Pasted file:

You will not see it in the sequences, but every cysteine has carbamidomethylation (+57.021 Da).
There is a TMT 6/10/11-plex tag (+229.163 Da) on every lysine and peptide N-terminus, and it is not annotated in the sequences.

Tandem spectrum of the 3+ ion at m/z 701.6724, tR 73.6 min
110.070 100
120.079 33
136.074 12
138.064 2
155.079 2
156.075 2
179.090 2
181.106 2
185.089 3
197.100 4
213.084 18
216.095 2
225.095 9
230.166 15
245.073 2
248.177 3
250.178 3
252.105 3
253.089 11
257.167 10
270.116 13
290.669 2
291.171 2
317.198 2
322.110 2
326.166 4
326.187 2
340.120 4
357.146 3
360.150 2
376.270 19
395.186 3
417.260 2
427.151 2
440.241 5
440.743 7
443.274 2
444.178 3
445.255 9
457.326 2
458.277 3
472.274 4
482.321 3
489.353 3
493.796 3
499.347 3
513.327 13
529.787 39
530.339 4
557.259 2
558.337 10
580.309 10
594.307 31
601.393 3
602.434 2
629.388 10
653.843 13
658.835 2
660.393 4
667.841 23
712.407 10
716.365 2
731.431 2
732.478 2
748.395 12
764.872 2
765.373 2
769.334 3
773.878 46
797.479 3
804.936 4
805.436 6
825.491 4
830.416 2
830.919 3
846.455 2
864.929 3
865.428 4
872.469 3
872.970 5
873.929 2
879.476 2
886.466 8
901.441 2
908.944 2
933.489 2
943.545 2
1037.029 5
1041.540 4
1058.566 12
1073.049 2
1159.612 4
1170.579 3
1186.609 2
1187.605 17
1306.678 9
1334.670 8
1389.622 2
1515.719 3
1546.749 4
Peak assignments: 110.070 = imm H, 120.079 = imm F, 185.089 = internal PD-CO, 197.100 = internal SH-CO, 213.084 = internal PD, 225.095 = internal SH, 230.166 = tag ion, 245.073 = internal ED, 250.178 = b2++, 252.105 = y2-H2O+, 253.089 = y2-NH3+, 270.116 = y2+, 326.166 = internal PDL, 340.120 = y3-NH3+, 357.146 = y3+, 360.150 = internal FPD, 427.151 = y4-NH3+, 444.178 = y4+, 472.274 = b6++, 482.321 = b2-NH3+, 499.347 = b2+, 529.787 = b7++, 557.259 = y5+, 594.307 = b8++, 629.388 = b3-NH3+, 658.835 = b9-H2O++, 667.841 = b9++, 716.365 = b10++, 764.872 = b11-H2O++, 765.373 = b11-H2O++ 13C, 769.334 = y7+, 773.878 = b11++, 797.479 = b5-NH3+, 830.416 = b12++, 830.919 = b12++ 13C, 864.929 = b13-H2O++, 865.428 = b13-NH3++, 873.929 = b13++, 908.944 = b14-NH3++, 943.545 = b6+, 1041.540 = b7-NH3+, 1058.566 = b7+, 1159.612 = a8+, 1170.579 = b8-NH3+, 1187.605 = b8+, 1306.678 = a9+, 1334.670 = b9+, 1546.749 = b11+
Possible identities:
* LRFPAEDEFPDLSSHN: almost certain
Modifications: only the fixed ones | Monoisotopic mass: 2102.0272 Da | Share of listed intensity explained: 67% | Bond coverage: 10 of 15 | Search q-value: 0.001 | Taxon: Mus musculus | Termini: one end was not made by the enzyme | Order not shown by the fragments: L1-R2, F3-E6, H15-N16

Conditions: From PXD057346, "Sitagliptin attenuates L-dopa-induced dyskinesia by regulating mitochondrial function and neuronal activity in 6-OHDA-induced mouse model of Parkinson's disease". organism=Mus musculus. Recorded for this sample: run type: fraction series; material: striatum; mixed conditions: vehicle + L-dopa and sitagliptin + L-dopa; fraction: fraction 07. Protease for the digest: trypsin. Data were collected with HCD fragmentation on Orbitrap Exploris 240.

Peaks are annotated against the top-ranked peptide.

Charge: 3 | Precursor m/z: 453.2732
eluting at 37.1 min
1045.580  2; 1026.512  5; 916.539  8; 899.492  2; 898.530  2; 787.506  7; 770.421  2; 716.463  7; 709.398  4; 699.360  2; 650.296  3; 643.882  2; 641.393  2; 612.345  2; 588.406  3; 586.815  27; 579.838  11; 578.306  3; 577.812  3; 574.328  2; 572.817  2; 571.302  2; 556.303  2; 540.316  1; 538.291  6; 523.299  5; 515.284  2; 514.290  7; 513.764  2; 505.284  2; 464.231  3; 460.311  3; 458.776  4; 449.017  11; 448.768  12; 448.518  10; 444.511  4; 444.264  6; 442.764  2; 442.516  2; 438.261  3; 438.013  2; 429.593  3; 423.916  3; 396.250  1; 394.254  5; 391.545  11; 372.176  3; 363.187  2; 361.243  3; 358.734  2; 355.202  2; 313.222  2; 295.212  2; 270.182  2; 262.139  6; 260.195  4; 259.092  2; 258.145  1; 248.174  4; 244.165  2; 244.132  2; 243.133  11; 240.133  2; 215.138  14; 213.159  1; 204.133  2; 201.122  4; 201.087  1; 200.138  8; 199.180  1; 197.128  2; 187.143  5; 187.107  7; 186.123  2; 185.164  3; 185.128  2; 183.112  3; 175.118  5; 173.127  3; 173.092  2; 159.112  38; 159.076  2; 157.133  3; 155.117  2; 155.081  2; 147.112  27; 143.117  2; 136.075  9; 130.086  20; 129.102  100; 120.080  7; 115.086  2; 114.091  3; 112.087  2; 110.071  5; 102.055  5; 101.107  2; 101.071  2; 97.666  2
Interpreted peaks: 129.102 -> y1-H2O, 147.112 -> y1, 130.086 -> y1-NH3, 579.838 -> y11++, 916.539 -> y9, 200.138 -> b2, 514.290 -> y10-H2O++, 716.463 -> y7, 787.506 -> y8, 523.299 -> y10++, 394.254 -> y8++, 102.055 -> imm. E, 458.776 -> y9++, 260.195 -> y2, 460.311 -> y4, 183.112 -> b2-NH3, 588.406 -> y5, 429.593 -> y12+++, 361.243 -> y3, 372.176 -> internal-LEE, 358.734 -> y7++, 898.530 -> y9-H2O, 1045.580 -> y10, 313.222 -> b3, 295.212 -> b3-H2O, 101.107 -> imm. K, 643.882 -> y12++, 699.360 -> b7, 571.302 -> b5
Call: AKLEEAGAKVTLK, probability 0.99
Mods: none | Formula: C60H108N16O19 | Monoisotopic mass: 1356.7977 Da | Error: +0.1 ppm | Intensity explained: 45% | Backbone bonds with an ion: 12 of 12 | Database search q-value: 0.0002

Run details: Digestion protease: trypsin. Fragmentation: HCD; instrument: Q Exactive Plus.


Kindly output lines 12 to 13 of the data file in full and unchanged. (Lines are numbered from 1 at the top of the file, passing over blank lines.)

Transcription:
185.089 3
197.100 4